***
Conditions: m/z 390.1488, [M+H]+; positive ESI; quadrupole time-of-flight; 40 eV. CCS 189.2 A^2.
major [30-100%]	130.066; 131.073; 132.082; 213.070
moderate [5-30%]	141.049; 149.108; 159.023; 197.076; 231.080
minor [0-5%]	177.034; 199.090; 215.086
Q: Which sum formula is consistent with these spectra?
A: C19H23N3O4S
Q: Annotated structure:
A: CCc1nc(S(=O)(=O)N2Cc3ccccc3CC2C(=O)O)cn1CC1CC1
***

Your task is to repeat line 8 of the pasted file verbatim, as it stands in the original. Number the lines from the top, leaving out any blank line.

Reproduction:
A: CCc1nc(S(=O)(=O)N2Cc3ccccc3CC2C(=O)O)cn1CC1CC1